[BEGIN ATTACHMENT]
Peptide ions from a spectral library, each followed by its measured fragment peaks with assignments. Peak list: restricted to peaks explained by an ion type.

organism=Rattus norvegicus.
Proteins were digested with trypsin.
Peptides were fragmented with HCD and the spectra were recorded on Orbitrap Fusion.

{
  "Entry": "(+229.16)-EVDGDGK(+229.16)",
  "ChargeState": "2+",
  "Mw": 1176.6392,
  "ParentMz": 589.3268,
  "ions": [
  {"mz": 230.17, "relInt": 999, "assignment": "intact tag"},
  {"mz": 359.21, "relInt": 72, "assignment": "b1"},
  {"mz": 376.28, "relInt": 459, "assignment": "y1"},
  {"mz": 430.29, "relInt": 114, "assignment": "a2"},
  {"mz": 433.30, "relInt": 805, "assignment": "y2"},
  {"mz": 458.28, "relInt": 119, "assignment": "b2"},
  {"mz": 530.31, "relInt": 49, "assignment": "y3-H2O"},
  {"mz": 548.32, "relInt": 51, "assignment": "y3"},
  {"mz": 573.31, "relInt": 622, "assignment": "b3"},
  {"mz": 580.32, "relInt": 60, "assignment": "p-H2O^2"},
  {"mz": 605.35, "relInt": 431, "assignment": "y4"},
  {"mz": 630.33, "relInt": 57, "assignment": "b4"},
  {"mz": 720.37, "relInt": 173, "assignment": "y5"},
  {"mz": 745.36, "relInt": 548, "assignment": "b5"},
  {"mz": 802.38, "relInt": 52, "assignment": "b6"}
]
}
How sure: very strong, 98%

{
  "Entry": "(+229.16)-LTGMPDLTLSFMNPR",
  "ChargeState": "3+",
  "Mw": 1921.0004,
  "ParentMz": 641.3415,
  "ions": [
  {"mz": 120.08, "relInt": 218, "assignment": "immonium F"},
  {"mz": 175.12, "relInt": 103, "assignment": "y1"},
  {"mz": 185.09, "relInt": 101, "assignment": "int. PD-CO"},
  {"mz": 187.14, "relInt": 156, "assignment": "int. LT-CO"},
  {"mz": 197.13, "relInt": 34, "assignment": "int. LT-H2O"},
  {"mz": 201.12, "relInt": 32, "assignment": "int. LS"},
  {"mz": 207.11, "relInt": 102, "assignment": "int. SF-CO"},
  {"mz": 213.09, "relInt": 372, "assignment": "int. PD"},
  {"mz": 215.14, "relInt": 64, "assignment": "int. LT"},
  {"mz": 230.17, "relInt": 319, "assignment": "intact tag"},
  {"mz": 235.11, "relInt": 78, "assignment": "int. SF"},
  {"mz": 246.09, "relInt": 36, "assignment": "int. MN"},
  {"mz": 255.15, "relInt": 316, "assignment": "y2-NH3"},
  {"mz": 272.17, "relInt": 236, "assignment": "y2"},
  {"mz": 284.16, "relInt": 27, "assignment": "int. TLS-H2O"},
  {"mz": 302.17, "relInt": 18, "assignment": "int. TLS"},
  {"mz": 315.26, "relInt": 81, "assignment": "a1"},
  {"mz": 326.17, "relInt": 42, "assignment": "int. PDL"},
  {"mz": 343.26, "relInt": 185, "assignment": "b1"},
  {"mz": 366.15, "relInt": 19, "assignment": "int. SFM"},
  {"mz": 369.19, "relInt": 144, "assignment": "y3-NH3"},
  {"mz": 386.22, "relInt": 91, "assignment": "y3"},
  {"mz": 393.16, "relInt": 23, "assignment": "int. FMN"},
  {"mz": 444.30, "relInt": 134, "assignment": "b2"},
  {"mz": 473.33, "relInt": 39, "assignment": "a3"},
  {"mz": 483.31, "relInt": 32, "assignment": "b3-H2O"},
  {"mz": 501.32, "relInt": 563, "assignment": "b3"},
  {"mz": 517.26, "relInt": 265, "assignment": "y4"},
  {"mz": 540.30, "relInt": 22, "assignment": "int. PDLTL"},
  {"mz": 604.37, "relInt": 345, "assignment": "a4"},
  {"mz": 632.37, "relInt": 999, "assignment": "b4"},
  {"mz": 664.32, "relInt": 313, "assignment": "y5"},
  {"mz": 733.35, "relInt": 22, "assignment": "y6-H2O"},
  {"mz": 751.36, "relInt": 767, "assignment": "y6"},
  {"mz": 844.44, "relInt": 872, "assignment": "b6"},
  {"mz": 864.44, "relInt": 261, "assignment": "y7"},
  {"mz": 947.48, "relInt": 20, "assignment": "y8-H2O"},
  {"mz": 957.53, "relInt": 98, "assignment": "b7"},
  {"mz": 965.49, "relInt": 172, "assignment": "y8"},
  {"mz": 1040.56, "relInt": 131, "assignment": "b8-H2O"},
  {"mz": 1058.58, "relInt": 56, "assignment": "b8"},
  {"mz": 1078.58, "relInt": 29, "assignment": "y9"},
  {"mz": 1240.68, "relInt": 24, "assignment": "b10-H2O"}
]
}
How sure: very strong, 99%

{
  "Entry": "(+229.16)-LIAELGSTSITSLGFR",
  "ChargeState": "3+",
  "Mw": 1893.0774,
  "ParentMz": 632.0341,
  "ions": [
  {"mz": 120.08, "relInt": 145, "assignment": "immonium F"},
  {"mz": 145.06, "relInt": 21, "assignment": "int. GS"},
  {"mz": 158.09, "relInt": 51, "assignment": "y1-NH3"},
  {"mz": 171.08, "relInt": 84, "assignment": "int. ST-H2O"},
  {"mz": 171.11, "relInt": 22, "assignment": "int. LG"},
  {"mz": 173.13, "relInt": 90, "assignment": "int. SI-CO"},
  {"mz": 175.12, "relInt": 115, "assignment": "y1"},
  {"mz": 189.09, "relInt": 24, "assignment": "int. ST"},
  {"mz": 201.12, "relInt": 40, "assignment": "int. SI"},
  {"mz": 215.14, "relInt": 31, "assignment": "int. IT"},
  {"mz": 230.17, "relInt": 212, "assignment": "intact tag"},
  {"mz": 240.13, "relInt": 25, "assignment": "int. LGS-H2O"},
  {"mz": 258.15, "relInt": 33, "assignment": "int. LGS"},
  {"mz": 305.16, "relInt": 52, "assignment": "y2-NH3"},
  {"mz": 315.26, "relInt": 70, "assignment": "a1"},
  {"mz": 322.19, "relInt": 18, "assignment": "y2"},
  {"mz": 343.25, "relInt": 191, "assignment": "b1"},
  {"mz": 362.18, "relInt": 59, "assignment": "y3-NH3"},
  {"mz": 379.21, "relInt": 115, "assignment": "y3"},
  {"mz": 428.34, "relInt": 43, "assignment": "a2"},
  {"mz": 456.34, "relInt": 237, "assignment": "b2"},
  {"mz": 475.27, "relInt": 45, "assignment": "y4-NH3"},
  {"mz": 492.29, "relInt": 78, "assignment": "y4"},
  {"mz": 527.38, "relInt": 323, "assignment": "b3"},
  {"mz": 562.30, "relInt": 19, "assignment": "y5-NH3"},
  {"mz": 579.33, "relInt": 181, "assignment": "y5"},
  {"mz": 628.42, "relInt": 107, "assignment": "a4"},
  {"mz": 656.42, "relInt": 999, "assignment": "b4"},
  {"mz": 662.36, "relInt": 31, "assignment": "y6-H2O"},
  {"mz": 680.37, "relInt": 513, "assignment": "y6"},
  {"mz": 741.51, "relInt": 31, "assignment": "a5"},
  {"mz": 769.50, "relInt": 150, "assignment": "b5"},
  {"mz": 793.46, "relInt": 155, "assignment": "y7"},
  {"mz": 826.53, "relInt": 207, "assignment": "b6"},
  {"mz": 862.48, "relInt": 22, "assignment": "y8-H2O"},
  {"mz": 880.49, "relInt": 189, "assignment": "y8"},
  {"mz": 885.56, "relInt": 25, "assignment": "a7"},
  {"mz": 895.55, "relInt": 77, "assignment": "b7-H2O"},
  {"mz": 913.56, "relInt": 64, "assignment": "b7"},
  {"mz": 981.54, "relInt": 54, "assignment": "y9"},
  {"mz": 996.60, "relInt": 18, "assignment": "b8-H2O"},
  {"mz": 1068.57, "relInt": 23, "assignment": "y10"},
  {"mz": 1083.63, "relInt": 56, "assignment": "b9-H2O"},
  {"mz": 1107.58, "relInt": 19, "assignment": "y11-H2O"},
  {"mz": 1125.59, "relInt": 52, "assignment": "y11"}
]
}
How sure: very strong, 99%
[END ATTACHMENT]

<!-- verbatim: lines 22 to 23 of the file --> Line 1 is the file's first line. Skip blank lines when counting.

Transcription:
  {"mz": 630.33, "relInt": 57, "assignment": "b4"},
  {"mz": 720.37, "relInt": 173, "assignment": "y5"},